Posts filed under ‘Papers’
| Lasse Lien |
This is admittedly a shameless attempt to increase my human capital — by promoting the paper with the title above. The paper is joint work with Eirik S. Knudsen, and it is recently out in SEJ.
Abstract: We examine how firms’ relative emphasis on exploration and exploitation influence their human capital responses to recessions. We hypothesize and find that the higher the focus on exploration, the more firms invest in training, the more likely they are to hire, and the more likely they are to lay off employees during a recession. Finally, we also find that exploration-oriented firms are more likely to combine the accumulation of human capital through training, with both hiring and firing. This indicates that firms focusing on exploration more actively pursue the opportunities created by increased labor market imperfections during recessions. These results contribute to the literature by highlighting how recessions affect firms’ flow of human capital investments, and subsequently stocks, depending on their strategic orientations.
The full paper can be found here.
| Lasse Lien |
I strongly think this paper is both timely and useful.
| Nicolai Foss |
Agency theory is a highly important foundational theory in management research. It has been of great assistance with respect to conceptualizing and framing key problems in the design and management of reward systems, and it yields sharp and clear predictions. However, it does not provide a realistic treatment of a key psychological aspects of interpersonal relations. Specifically, agency theory does not adequately account for the principal’s ability to develop, hold and adjust a “theory of the agent’s mind”. The theory in fact contains a very lopsided account of the principal’s ability to read the agent’s desires, intentions, knowledge, and beliefs. Thus, in many models in agency theory, the principal’s knowledge of much of what is “inside the head” of the agent (e.g., the agent’s taste for risk, opportunity costs, and disutility of work) is assumed to be perfect, while he is assumed to be entirely ignorant of other aspects of what the agent intends, knows and believes. Such “asymmetrical” assumptions allow for analytical tractability and clean predictions regarding how incentives and monitoring influences the behavior of agents, such as employees, managers, and suppliers. However, extreme and asymmetrical assumptions can also lead more applied research astray and lead to misapplications of theory in managerial practice. Thus, the assumption that a principal is capable of perfectly grasping, for example, an agent’s motivations seems highly, and increasingly, tenuous: High personnel turnover and the increasing use of fleeting project organization in many industries, as well as the increasing prevalence of cross-national and cross-cultural management teams and networks, make an assumption of a perfect ToM unrealistic.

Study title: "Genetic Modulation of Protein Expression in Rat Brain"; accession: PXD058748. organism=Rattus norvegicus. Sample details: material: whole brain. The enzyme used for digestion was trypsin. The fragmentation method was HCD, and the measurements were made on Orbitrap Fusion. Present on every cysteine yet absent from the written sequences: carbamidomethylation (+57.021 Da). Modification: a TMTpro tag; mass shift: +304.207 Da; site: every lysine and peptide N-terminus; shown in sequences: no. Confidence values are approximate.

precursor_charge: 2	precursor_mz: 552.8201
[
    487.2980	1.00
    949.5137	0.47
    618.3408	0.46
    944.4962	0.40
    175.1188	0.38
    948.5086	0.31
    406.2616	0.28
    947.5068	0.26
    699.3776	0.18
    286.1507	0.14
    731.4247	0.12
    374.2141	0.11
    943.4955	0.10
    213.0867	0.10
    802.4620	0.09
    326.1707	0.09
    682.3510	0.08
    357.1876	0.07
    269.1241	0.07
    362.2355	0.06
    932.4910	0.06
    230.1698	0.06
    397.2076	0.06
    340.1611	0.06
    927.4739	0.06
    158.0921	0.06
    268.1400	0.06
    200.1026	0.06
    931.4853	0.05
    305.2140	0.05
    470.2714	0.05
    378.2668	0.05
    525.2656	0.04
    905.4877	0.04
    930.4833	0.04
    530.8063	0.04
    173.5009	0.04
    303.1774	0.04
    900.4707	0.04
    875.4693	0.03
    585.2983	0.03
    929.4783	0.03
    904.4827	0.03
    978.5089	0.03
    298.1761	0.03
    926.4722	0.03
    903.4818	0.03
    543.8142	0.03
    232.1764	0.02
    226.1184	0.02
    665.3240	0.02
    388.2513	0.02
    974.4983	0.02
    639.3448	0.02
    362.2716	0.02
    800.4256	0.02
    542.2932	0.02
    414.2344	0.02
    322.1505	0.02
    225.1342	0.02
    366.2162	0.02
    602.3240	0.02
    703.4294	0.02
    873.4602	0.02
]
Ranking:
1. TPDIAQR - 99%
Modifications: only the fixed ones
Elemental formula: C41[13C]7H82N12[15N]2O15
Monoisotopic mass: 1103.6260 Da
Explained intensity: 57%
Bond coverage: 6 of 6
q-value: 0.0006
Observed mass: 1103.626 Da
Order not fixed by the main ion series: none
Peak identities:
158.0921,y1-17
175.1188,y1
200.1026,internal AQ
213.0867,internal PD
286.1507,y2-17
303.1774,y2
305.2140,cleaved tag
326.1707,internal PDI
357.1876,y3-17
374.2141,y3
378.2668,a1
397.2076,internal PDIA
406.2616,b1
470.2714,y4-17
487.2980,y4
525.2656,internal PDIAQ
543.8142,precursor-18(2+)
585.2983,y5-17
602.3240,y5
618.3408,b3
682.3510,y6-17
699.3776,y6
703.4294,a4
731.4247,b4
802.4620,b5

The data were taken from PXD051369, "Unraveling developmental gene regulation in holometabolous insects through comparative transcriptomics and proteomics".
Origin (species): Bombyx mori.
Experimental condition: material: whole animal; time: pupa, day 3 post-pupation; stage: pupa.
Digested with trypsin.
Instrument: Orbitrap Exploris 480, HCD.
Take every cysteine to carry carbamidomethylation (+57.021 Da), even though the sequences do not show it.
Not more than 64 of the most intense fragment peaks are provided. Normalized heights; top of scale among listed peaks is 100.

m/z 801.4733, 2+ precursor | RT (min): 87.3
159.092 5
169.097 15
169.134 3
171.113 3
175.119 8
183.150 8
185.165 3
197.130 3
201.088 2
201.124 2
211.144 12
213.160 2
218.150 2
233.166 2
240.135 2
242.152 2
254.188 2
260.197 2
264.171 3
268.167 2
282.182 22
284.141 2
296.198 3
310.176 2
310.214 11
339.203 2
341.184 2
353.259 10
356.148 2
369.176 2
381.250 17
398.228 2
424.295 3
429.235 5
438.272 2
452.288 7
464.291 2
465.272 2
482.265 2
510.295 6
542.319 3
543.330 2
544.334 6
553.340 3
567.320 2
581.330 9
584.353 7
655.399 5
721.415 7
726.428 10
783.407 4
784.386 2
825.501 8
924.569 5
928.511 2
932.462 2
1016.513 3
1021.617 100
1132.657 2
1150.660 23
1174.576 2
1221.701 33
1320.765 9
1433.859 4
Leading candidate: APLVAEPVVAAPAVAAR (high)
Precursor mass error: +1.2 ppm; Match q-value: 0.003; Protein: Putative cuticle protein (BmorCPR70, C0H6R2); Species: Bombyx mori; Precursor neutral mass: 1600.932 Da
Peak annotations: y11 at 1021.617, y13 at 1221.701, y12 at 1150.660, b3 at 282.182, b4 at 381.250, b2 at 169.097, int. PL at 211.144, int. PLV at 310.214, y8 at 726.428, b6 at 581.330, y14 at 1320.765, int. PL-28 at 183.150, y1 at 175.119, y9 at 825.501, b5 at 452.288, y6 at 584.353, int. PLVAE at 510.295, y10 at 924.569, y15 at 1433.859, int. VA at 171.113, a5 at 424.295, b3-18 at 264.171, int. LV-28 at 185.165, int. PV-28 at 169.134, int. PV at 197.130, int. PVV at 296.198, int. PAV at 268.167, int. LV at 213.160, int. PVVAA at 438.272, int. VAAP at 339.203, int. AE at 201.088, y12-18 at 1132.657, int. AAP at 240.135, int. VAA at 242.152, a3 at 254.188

In a new paper, “Putting a Realistic Theory of Mind Into Agency Theory: Implications for Reward Design and Management in Principal Agent Relations,” my CBS colleague Diego Stea and I take some initial and highly exploratory steps towards working with a more realistic theory of mind in the context of agency relationships within firms (in an as yet unpublished modelling paper, we work these ideas into an adverse selection model). We argue that novel insights into the design and management of rewards follow from explicitly incorporating a realistic theory of mind into agency theory. Thus, a principal with a good theory of mind can better learn the type of the agent, read the signals related to the agent’s effort, signal to the agent, and adjust rewards to the agent. A ToM creates value because it results in lower-variance estimates of the agent’s effort and type, and eases the matching of agents with contracts.
| Peter Klein |
Per Bylund and I have written a paper on Israel Kirzner’s influence on the entrepreneurship literature. It’s titled “The Place of Austrian Economics in Contemporary Entrepreneurship Research” but deals mainly with Kirzner. Comments are appreciated.
The paper was written for a forthcoming special issue of the Review of Austrian Economics on Kirzner’s contributions. We take a nuanced position: While Kirzner’s work underlies the dominant opportunity-discovery perspective in the entrepreneurship research literature, this perspective is increasingly challenged among entrepreneurship scholars, for some of the same reasons that Kirzner’s theoretical framework has been criticized by his fellow Austrian economists. Nonetheless, it is impossible to make progress in entrepreneurship studies, or the Austrian analysis of the market, without engaging Kirzner’s ideas.
| Lasse Lien |
From Scott Masten we received this classic gem: